Keywords : Internal jugular vein
ULTRASOUND ASSESSMENT OF RIGHT INTERNAL JUGULAR VEIN DIMENSIONS FOLLOWING PASSIVE LEGS ELEVATION VERSUS HEPATIC COMPRESSION
Basrah Journal of Surgery,
2020, Volume 26, Issue 1, Pages 51-60
Central venous catheterization has an essential role in the management of patients who are critically ill, and patients who have special operative interventions. In general, the bigger the vein cross sectional area and diameter the easier the catheterization will be. There are different maneuvers to increase internal jugular vein caliber. These include; passive legs elevation, hepatic or abdominal compression, Trendelenburg position, Valsalva maneuver, and positive end-expiratory pressure.
The objective of the study is to evaluate the effect of passive legs elevation and hepatic compression on the diameter and the cross-sectional area of the right internal jugular vein.
This prospective study included 80 adult patients ASA class I and II. Patients who had any contraindication to the passive legs elevation or hepatic compression, or those with disruption of the local neck anatomy; were excluded from the study. Patients were evaluated for their right internal jugular vein cross-sectional area and diameter by the use of linear high frequency two-dimensional ultrasound. Each patient has three stages of measurement; supine, Passive legs elevation at (30o-45o) for one minute, and hepatic compression.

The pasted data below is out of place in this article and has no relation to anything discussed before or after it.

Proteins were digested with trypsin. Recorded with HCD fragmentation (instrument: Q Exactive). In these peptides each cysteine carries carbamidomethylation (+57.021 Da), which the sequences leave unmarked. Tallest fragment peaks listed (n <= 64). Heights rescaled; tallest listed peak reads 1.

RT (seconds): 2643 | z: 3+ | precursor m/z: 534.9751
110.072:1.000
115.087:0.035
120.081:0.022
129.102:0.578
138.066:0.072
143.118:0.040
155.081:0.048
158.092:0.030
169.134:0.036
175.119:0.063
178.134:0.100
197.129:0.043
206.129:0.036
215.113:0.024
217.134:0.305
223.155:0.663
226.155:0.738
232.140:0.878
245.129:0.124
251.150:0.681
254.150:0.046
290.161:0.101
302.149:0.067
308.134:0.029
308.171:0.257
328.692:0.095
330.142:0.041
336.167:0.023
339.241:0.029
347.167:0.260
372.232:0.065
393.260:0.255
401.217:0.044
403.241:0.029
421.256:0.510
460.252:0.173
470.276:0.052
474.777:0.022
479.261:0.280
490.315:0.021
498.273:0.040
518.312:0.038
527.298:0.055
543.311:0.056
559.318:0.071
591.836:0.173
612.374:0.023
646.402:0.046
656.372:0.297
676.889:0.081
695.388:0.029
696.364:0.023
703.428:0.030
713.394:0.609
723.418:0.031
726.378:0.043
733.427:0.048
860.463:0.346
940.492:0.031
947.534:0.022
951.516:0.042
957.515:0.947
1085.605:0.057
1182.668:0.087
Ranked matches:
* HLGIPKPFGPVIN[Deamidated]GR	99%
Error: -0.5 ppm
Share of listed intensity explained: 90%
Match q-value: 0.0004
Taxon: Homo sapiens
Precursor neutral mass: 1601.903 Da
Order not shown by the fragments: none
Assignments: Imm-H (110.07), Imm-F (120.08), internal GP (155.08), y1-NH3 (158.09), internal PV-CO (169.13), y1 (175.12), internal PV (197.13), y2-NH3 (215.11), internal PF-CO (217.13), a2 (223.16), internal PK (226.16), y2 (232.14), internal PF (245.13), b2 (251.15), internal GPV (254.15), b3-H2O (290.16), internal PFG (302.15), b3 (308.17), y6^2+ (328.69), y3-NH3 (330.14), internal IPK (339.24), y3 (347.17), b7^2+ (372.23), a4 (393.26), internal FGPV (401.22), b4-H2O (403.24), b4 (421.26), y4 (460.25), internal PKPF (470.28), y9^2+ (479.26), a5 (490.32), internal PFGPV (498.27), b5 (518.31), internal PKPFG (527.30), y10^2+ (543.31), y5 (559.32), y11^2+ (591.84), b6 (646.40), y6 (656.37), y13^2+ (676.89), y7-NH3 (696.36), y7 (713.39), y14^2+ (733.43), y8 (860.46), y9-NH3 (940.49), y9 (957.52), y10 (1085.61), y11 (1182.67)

Of the 80 patients, 70% were males, the age range was (19–55 years) with a mean of (37.75±12.16) years, and the majority were overweight. The maximum diameter was achieved during hepatic compression with a stepwise statistically significant increase of about (0.44±0.27 cm) from the baseline in supine position, when compared to only (0.26±0.21 cm) during passive legs elevation. The cross-sectional area is significantly and maximally increased from the baseline of (0.93 ± 0.59 cm2), during hepatic compression. The increase in the diameter and the cross sectional area was more significant in males irrespective to age and weight.
In conclusion, Hepatic compression is significantly superior to the passive legs elevation in achieving more right internal jugular vein diameter and cross-sectional area.